Photo by Filip Fuxa/Shutterstock
In 2018, nearly two million people visited the Horseshoe Bend Overlook in Arizona.
The new measure was implemented to help curb an influx of photo-seeking travelers to the location.
Social media is increasingly taking its toll on some of the world’s most photogenic locations, with growing numbers of Instagram-inspired travelers causing concerns about site crowding and conservation. Recently, hugely popular destinations have implemented new rules aimed at combatting overtourism. Just this year, Machu Picchu introduced a stricter ticketing system and Venice announced a visitor tax. Now, an extremely recognizable natural landmark in the United States has joined the expanding list.
For the first time ever, travelers must pay an entrance fee to visit Horseshoe Bend, a regularly photographed spot in Arizona’s Glen Canyon National Recreation Area where the Colorado River takes a dramatic U-shaped turn. To access the coveted overlook, all visitors must now pay to park in a designated lot near the newly built entrance station onsite. The fee—effective immediately—costs $10 for vehicles such as SUVs and RVs, $5 for motorcycles, and between $35 to $140 for commercial buses (depending on passenger capacity). If there are no spots available in the parking lot area near the overlook entrance, visitors will be asked to leave the site and return another time. Parking will not be allowed on U.S. Route 89 (which leads to Horseshoe Bend), and National Park Service passes will not be accepted.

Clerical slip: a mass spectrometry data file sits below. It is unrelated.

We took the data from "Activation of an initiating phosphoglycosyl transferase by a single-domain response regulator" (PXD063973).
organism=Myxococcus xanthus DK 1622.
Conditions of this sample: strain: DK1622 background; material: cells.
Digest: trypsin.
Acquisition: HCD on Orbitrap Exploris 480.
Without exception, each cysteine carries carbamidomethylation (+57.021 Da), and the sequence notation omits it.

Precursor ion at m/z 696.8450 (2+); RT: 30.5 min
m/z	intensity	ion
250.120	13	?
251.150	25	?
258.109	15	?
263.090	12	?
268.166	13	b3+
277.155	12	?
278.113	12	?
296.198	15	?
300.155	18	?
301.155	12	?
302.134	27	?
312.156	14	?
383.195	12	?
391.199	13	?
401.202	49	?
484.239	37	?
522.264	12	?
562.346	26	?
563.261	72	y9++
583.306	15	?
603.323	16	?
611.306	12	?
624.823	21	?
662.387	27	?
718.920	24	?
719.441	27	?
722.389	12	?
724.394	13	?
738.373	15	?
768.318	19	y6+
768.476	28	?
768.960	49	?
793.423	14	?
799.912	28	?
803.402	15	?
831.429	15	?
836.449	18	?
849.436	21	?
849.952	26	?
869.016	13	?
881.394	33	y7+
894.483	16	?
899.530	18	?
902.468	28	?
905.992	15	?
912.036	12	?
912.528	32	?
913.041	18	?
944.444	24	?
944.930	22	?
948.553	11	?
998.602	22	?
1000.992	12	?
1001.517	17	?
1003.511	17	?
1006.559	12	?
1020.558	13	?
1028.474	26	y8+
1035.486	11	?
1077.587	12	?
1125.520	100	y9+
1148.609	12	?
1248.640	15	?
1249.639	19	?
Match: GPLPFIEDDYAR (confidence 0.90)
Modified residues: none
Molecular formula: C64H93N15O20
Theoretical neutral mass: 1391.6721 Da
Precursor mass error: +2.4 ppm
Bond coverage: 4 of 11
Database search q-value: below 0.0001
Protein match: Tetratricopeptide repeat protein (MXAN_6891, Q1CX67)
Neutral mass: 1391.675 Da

In recent years, Horseshoe Bend has become one of the country’s most Instagrammed locations, with millions of images posted to the photo-sharing app using the namesake geotag. The site’s rising popularity on social media has coincided with an increased number of visitors to the area: In 2018, nearly two million people visited the Arizona landmark. Officials say the site’s infrastructure was inadequate to support those numbers in terms of space and safety.
According to officials from the National Park Service and the city of Page, the new entrance fees are part of a plan to help fund the site’s upkeep and sustain the surrounding environment as the area is impacted by this surge in popularity. Now that spots will be even more sought after, officials urge visitors—avid Instagrammers or not—to arrive at Horseshoe Bend before 10 a.m. or between 4 and 6 p.m., especially during the peak summer travel season.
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